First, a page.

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Next on my Doors Open tour was the Best Place – a unique bar/venue/museum that was created in 2001 out of the old Pabst Brewery. I took a tour of the brewery (and obviously sampled some beer), and it reminded me of the old beer halls from Germany. This experience solidified my theory that all Milwaukeeans can come together over two things: respect for the rich history of our city, and damn good local beer.
Looking back on everything that I saw over the weekend, I think once again about what home means. Yes, home is a geographical location – where you put your feet and live your life. But home is more than that. Homes have history, love, and people. Homes make you feel safe and comfortable, and help you to feel like your existence is not only appreciated, but valued beyond measure. I’ve called many places home throughout my time on Earth, and in a way, all of those places are still a part of my definition of home. Milwaukee is just the next one, and it’s an easy place to love, fitting neatly next to the rest of the homes in my life.

Practice Doesn’t Make Perfect

This week I’ve been spending a lot of time practicing a specific song – ‘Navigate’ by Band of Skulls. I remember attempting to learn this song about six years ago, and frustratingly giving up because the song was ‘too hard’. Now, after just one or two hours a day for a few days in a row, I’m playing it almost as if it was easy. This experience made me reflect on the activity that I have been participating in since I started playing violin at four years old.
Practicing can be the bane of many musicians’ existences, but every musician will agree that it is the core foundation of growth in your instrument. Practice can be associated with group sessions or rehearsals, but true practice is a solitary experience of pure focus on your technique, skills, and repertoire. It is where you will experience the most development in your craft, and is almost always extraordinarily rewarding.
However, practicing isn’t only for musicians. Whether you’re practicing a 3-point shot as a basketball player, drawing hands as an artist, or perfecting your pirouette as a dancer, practice is fundamentally the repetition or rehearsal of a specific skill. It’s benefits cross every border of talent or skill. One of the greatest pieces of advice I ever received in regards to practicing was from one of my professors at University. He told me that “practice doesn’t make perfect, it makes permanent.” At first I wasn’t sure what he meant, but he went on to say that practice works primarily off of muscle memory. If you’re constantly repeating something wrong, your muscles will learn to repeat that action incorrectly. Think ‘quality, not quantity’.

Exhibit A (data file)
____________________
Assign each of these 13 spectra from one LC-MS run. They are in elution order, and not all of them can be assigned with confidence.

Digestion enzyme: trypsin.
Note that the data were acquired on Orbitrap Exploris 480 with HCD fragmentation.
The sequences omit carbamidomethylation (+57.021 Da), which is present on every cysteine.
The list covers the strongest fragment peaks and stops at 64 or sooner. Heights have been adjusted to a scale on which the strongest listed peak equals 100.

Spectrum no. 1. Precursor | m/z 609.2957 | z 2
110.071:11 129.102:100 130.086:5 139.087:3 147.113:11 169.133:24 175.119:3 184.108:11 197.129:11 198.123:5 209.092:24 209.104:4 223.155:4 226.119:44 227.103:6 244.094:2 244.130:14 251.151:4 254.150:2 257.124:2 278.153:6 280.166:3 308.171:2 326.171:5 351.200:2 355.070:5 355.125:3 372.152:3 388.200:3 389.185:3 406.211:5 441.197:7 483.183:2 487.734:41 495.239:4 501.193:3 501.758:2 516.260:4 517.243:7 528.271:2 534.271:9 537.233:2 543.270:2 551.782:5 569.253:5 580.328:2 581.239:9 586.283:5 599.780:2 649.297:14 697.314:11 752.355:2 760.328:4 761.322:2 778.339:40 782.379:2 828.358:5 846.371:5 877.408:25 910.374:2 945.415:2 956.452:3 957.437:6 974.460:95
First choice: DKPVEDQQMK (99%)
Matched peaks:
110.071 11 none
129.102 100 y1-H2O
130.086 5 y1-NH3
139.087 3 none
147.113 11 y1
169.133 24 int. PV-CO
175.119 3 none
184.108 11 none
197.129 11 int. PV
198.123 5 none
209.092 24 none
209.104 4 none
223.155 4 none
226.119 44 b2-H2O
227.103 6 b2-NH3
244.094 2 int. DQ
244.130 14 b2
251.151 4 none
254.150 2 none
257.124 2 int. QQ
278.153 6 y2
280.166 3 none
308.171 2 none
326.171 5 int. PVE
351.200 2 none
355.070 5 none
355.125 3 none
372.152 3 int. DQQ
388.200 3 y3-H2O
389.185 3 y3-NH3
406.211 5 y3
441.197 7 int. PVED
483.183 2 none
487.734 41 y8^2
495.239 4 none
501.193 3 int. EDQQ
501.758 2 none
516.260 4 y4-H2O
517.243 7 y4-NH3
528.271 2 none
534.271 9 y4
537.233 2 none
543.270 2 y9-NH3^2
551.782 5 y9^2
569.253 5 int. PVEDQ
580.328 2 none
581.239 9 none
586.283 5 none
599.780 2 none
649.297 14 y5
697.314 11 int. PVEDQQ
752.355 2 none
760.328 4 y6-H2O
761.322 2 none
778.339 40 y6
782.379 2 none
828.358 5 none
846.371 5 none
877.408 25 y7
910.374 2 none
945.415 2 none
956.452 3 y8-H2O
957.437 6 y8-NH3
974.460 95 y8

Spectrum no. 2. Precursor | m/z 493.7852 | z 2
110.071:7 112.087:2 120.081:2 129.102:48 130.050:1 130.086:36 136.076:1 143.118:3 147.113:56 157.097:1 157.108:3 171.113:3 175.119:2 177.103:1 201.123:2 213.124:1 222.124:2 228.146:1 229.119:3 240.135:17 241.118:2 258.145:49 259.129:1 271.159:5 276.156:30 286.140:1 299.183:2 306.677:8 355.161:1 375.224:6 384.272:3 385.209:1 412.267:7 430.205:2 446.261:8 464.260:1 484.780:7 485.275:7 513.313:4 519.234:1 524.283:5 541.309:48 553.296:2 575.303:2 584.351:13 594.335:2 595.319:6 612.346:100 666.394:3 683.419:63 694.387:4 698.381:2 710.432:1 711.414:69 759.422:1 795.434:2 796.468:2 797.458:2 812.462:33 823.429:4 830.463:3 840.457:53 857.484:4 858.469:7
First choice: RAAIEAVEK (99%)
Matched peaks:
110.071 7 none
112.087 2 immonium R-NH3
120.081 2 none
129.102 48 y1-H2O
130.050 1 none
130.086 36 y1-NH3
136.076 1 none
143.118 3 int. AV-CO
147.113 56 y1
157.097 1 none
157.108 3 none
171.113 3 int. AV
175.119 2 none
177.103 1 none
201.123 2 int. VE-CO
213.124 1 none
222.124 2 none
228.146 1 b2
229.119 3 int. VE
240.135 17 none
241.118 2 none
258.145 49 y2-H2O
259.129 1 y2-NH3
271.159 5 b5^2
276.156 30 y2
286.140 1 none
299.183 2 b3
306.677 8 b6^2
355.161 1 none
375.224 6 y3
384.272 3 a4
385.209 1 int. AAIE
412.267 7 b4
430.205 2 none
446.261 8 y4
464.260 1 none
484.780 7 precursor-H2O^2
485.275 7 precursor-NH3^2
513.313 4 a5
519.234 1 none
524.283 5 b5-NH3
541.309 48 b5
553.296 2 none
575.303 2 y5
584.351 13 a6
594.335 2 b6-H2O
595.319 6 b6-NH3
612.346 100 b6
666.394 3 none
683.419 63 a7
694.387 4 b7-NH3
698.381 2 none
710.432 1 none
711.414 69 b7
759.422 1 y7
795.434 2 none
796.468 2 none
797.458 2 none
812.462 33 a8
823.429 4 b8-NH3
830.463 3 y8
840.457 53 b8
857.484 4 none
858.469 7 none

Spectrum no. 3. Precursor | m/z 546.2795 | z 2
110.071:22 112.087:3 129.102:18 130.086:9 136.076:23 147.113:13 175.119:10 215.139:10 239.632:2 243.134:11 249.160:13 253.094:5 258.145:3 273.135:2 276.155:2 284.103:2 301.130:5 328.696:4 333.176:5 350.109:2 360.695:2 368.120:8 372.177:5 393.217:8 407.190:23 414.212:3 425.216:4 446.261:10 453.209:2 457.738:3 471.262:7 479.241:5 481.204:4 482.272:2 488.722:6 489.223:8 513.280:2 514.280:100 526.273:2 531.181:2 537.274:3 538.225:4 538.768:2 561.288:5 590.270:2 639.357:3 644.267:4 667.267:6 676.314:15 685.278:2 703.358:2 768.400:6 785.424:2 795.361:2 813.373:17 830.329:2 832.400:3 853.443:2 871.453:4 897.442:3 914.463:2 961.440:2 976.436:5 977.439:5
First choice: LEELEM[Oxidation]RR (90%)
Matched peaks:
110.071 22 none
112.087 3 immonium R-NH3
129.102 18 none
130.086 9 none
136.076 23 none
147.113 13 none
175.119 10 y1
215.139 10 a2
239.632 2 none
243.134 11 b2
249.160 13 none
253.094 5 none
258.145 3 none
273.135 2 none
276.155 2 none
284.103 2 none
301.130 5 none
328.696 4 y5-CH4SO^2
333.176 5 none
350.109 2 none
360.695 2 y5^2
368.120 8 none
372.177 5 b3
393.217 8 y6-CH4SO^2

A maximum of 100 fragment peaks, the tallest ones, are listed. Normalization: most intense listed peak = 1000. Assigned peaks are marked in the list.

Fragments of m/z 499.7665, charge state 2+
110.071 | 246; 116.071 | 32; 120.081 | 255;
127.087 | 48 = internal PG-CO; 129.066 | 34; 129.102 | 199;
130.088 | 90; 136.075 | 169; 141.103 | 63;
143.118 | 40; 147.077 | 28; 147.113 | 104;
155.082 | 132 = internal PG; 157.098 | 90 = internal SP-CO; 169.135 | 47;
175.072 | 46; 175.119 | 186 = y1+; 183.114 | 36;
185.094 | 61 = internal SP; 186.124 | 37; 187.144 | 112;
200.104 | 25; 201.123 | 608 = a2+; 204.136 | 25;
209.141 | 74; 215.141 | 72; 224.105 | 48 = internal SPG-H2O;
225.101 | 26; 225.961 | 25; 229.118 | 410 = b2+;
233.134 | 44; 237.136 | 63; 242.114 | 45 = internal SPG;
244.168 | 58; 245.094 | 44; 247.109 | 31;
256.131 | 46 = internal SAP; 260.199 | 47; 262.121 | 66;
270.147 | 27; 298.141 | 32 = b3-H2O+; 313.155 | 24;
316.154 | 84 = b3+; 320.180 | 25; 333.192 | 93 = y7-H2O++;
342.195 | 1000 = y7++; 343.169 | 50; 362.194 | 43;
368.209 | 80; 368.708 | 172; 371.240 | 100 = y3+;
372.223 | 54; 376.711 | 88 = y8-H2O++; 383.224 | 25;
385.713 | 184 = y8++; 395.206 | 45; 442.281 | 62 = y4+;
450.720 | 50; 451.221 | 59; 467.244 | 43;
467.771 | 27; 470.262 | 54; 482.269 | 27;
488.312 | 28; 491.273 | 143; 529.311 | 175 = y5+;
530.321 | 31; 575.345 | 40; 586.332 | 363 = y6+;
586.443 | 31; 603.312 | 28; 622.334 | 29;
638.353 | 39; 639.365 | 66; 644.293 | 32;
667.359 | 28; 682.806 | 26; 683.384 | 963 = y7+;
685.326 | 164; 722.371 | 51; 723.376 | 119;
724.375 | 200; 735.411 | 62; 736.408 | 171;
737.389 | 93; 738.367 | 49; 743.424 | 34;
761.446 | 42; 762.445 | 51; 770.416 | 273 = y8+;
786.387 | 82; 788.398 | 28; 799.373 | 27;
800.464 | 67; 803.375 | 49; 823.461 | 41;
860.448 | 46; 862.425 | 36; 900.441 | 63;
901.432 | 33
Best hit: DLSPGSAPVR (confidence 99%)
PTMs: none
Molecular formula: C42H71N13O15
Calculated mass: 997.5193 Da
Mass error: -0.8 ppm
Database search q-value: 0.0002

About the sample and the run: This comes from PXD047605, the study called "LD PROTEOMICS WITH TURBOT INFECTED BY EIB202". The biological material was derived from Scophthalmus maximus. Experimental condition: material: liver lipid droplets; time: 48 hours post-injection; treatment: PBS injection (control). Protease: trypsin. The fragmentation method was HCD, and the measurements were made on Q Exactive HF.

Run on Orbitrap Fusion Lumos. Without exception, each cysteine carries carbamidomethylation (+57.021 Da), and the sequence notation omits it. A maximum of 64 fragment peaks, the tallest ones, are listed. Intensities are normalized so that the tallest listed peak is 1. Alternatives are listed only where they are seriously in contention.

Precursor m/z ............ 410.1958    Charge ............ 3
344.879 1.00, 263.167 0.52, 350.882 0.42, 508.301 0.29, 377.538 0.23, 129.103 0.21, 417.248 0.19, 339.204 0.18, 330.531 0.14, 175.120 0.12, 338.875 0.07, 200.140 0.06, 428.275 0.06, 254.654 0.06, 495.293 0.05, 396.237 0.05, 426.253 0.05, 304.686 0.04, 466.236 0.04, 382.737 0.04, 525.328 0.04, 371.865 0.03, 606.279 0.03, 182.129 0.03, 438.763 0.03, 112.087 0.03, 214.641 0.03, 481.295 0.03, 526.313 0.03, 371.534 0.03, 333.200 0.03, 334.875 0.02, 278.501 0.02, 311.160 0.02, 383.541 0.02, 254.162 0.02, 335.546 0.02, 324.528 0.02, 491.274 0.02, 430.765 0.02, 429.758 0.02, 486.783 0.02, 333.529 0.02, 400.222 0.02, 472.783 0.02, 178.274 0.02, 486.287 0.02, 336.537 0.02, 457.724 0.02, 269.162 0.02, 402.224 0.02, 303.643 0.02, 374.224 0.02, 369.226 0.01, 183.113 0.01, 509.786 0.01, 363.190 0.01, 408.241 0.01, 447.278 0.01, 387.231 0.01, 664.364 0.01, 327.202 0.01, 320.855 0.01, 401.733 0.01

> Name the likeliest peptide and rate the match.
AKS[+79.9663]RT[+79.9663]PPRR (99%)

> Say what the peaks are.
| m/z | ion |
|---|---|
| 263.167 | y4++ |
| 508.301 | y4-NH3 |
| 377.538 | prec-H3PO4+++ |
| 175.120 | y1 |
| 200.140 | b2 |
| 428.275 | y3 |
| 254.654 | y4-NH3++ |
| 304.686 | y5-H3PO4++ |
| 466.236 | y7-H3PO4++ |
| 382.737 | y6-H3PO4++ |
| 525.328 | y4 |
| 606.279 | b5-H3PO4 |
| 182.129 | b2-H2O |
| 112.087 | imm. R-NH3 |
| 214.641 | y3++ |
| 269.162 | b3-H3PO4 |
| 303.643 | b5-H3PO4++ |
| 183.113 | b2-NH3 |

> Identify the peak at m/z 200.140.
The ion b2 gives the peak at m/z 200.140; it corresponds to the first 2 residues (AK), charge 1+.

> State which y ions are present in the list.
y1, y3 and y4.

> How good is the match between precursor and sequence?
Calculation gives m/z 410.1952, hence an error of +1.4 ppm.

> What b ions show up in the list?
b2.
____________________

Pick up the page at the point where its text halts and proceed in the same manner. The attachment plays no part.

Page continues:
With this consideration, we can suddenly apply this to every aspect of our lives. For example, if you’re struggling with confidence, you can practice self- appreciation by regularly acknowledging your accomplishments. With enough practice, this action will come so naturally to you that you won’t need to think about practicing it, because you will find yourself doing it automatically! Practice something as close to perfect as you can, and eventually your muscles will repeat it as close to perfectly as they can, whenever you need them to.

I hope you enjoy this clip of the fruits of my practice: a section from ‘Navigate’ by Band of Skulls.

Continue reading “Practice Doesn’t Make Perfect”

The Start of a New Adventure

For the longest time, I was convinced that I was going to become an author. I’d write fantastical stories about powerful heroines, the terrifying monsters that they would slay, and the relationships they would make throughout the course of their adventures. As I grew older, and music became a much more prominent part of my life, I finally realized that I could combine my two crafts through songwriting. I started seeing similarities between myself and the heroines from my old stories, albeit nowhere near as exciting or powerful. I was traveling the world, meeting new people, and experiencing new things, but felt like not all of those stories were suited to be told as songs.
So I’ve decided to start writing again.
My latest adventure started only a few weeks ago. I’ve just graduated from the University of Kent in England after spending four years of my life in Medway, to move back to my home country and settle in Milwaukee, Wisconsin. My professional contacts, friends, and current sense of home were left behind to come to a brand new city and try to restart my life here, in a country that I haven’t permanently lived in since I was 15 years old. Both music and writing have never failed to bring me comfort in times of change and disruption. I hope in sharing them with you, you may be able to find some comfort in them too.
I’m sure there will be monsters, and maybe I’ll meet some interesting people too, but if I can be anything like the heroines from my stories, I’ll count myself lucky.